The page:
First Ride

Less stressful than a taxi: We ride in Hyundai's Autonomous Ioniq Electric

Hyundai Autonomous Ioniq Electric
Hyundai Autonomous Ioniq Electric / Image Credit: G. R. Whale / AOL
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The day after California told Uber to halt the testing of its driverless cars, Hyundai gave us a brief ride in an autonomous Ioniq Electric. The trip was mostly uneventful — our driver/engineer didn't hit anyone, and, unlike Uber's, Hyundai's car didn't run any red lights. You may think that's faint praise, but at the speed of advancement we take nothing for granted. More than once during our ride around a pre-mapped, all-right-turn route in Las Vegas, the Ioniq had to sort things out for itself, and the longer you ride the more you realize the scope of data we humans process without noticing.

This Ioniq was identified only by its Korea-spec origins — dual charging ports for fast and regular recharge and no side marker lights — and Nevada's autonomous vehicle license plate. Tourists were completely unaware that it was driving itself.

The autonomous Ioniq uses one 140-degree and two 110-degree Ibeo LiDAR units in the front fascia, plus a camera array inside the cabin at the top of the windshield. A single camera is used for traffic-light detection, with stereo units for the driving assistants. According to Hyundai, the autonomous gear detects objects knee-high but also will not drive into a low-hanging tree branch. We're also told the system works in rain and snow, citing the all-conditions approval certificate from Nevada, though that center front sensor looks prime for snow packing in heavy stuff.

Autonomous Hyundai Ioniq

Essentially, one processor collects all the input data and combines it to a singular view, and a second processor tells the car what to do about it. Hyundai notes that minimal system power consumption was a primary target. The cabin sports the prototype-standard large red kill switch, an extra display atop the center of the dash, and two real-time monitors hanging behind the rear seats. The dash display is there so human drivers know the car is aware of its surroundings — it shows traffic lights as red or green (yellow is not detected but it will not panic stop if it loses a green light), speed limit, vehicle speed, route, a steering wheel to denote autonomous operation, and pedestrians detected. One rear monitor shows what the traffic-light camera sees, the other what the LiDAR units are picking up, from road curbs to people, vehicles and buildings.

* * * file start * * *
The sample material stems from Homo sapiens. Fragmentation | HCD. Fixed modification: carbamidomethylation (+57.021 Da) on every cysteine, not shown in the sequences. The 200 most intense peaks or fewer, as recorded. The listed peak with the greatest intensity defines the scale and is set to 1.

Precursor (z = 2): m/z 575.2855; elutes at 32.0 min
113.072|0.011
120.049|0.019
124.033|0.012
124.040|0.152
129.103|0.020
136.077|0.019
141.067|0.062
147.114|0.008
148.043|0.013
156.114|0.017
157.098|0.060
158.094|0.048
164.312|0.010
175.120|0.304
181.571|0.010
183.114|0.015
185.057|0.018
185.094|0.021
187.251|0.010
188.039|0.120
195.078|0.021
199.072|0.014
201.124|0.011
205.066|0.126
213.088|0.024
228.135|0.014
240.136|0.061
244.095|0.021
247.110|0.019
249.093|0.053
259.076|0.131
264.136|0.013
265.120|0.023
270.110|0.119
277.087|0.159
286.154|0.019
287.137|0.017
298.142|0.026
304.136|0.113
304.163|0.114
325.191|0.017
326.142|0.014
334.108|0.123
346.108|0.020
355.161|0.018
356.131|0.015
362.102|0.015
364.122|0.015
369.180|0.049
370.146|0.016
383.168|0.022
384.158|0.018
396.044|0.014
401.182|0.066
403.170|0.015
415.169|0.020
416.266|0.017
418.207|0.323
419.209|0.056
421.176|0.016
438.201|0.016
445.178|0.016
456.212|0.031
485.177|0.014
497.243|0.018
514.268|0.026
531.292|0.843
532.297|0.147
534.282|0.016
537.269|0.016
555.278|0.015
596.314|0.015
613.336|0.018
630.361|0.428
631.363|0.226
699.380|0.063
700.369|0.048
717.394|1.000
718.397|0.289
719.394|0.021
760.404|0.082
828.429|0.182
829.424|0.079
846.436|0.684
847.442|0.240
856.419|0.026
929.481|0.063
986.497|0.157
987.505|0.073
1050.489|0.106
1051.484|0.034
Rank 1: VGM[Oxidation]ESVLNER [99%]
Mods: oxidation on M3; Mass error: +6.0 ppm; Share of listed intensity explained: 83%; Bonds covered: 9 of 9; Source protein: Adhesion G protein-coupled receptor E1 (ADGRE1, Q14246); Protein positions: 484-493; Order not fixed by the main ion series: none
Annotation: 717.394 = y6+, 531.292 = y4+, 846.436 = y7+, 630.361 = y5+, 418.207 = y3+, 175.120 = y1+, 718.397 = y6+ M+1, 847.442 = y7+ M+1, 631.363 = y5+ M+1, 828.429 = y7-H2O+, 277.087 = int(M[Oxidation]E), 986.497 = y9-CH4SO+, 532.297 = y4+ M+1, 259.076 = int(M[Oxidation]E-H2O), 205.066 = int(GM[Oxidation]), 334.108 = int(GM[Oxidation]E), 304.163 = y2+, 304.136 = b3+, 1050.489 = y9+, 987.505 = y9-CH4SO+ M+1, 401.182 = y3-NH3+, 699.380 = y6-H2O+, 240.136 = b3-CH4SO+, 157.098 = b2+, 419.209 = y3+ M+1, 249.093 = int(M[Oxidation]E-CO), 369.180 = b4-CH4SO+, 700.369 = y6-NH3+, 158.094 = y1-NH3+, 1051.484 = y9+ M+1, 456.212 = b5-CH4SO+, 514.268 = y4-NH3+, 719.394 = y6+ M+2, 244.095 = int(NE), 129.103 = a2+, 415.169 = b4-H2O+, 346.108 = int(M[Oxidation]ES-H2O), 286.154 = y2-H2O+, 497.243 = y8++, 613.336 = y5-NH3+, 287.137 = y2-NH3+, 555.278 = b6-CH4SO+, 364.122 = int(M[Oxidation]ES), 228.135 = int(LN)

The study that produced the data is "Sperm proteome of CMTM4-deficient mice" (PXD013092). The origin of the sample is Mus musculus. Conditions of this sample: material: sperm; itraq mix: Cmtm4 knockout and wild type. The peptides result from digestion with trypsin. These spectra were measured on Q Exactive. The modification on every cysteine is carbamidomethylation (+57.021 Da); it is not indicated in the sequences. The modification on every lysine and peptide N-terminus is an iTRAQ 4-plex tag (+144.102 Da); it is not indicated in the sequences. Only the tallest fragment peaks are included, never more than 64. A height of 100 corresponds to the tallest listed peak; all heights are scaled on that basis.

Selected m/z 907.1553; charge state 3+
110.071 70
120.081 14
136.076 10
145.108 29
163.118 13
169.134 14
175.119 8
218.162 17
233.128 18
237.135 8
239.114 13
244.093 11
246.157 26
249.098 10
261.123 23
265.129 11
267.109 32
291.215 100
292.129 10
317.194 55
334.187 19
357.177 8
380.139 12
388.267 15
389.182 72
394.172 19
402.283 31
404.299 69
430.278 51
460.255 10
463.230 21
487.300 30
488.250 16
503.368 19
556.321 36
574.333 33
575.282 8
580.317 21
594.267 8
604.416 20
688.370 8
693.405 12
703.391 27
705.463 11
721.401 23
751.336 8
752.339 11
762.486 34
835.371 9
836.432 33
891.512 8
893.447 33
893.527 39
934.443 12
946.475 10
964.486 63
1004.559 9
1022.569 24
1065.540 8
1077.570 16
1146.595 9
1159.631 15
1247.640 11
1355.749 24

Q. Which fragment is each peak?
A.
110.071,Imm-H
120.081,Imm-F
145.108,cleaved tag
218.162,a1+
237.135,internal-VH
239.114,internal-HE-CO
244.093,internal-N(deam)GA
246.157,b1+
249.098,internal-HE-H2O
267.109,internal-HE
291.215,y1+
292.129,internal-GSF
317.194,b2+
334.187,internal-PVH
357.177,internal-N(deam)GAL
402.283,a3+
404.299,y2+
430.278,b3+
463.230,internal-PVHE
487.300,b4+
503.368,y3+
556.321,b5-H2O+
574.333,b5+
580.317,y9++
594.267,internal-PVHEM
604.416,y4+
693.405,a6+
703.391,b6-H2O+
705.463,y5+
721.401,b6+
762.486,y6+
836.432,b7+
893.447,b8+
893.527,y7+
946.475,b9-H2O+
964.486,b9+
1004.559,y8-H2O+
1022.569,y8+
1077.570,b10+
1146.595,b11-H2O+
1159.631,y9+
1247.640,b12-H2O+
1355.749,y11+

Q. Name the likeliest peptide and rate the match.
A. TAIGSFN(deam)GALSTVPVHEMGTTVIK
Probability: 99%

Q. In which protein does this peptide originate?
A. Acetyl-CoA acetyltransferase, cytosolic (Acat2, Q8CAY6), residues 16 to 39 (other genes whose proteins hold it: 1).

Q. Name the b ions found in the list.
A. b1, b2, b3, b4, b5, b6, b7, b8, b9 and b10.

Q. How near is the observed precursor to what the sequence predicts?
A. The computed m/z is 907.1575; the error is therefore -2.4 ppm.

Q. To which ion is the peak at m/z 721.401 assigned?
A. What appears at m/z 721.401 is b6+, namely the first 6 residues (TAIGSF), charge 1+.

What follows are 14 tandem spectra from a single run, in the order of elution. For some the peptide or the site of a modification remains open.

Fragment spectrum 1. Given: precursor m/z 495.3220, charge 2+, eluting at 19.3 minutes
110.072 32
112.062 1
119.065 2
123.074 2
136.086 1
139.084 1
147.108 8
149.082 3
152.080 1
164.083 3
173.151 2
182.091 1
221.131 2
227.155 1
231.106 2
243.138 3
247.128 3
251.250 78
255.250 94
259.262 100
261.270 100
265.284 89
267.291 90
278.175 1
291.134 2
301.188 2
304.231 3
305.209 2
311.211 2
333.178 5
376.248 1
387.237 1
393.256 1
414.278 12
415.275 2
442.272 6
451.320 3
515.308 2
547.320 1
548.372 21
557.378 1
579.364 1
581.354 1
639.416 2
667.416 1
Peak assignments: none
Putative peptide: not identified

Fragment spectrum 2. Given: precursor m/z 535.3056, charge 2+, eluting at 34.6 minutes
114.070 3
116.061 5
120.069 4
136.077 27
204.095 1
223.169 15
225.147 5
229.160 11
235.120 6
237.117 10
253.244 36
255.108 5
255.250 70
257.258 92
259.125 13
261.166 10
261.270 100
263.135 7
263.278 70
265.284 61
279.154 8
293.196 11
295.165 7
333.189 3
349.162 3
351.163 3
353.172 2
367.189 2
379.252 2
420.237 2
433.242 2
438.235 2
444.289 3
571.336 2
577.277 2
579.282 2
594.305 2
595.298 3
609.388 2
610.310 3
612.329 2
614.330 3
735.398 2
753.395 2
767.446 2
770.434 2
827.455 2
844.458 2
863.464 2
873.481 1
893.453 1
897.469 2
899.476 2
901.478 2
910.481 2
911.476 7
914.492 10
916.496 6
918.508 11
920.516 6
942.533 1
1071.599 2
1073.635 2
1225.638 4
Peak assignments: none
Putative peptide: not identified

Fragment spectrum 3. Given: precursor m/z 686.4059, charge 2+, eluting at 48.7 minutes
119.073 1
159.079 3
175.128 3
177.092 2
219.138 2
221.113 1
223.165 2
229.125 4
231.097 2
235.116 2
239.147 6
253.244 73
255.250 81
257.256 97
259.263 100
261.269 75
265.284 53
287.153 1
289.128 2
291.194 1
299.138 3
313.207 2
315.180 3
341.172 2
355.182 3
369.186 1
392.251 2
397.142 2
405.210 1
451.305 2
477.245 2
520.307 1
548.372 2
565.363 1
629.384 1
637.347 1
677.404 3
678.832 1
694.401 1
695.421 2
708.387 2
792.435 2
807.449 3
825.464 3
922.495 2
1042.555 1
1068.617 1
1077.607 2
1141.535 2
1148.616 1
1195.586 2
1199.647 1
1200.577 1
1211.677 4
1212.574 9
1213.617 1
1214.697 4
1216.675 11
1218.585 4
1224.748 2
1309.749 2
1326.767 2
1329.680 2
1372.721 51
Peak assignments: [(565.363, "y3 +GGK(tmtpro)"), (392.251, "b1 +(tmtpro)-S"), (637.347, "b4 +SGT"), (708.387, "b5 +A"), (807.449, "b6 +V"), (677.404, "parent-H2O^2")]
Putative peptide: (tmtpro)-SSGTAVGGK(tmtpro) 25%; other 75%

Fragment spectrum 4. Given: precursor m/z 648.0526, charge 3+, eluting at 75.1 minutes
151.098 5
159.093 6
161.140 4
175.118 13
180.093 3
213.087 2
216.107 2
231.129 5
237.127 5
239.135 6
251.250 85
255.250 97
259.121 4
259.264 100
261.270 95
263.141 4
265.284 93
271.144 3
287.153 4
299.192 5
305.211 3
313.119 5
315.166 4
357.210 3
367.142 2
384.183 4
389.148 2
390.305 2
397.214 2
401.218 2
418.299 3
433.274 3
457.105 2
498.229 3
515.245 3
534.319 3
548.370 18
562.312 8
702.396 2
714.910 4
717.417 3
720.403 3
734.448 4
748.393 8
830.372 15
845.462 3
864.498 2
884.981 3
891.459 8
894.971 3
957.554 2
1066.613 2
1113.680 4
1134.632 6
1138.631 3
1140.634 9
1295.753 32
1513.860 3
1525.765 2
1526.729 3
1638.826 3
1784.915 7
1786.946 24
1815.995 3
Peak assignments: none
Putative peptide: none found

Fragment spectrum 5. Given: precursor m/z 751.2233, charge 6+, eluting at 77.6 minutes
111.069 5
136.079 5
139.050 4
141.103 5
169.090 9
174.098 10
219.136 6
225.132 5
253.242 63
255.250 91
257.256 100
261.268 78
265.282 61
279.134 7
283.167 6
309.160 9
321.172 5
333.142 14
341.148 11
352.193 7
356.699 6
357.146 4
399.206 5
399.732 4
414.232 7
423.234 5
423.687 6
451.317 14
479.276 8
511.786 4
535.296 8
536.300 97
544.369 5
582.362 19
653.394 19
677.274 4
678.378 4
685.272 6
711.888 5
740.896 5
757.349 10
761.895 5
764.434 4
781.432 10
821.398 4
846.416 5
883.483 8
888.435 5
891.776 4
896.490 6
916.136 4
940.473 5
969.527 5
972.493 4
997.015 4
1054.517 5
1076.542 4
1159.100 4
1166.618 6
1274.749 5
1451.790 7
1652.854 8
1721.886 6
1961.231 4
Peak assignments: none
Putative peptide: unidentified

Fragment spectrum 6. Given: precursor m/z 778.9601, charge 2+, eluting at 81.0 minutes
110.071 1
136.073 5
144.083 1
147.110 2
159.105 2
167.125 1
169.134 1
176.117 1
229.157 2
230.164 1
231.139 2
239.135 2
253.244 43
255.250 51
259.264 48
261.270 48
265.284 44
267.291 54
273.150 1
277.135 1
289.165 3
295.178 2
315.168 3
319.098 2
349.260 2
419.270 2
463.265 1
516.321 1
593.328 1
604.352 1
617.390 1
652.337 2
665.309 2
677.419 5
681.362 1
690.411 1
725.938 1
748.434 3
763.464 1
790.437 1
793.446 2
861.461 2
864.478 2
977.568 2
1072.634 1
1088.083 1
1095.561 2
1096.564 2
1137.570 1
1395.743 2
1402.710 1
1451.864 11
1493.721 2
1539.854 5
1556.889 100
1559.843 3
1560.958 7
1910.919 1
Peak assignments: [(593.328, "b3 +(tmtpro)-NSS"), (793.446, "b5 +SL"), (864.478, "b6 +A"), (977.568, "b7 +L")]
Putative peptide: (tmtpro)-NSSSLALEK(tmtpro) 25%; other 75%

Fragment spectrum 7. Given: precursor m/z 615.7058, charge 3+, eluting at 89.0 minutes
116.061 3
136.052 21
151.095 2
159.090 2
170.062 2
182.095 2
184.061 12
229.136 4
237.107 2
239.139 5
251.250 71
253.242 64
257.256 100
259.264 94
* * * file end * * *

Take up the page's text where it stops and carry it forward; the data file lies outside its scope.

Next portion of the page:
The ride experience is drama-free if a bit on the cautious side. Braking is often moderate to heavy, more on/off than the modulation range of many human drivers, but we felt no panic braking or ABS intervention. The steering wheel ratchets through turns in what appear to be three- or four-degree increments, then calculates that's not enough, and adds more or less as needed. That kind of steering movement is a curious thing to watch, and likely not the most energy-efficient or easiest on tires, but it wasn't abrupt enough to transfer lateral motion or head-toss to occupants. Once the car has satisfied itself the road is clear, acceleration to the limit is electric-car crisp, effortless. and quiet.

During our ride, the car signaled appropriately, always used the correct lane, and stayed within the lines even on poorly marked curving roads (no lane changes on this route) and dutifully motored past Las Vegas's finest at the posted speed limit. The only potentially illegal move was a right turn with pedestrians in the marked crosswalk eight lanes away. At our speed they'd have had plenty of time to move aside if they were closer, and with that distance and a center divider the move didn't seem the least bit unsafe, especially with the two regular cars behind following suit.

Observing from inside the cabin, the details and variety of situations the car faces become more focused. Much of the process is dependent on the accuracy and detail of the mapping the car's using, so a dip in the road or rough railroad crossing might be done faster than a human thinking about comfort or suspension longevity. It has to know if a left-turn arrow has a no-U-turn limitation, as this car did and calculated properly. It does not have the ability to separate more-dangerous pedestrians — those holding a phone or ranting at nothing in particular — and it does not have capacity to detect strobes, warning beacons, or sirens on approaching emergency vehicles. When stopped behind a pickup where the camera could see the red light but nothing below it, we wondered how long it would wait after the red light goes out before honking.

Any pricing info is a long way out, and we don't have an answer as to whether the self-driving Ioniq would aim to preserve the driver or pedestrian(s) outside the vehicle if it had to choose one or the other. If you're paying for livery service you would expect a faster, smoother ride, but this was far less stressful than the last taxi ride we took.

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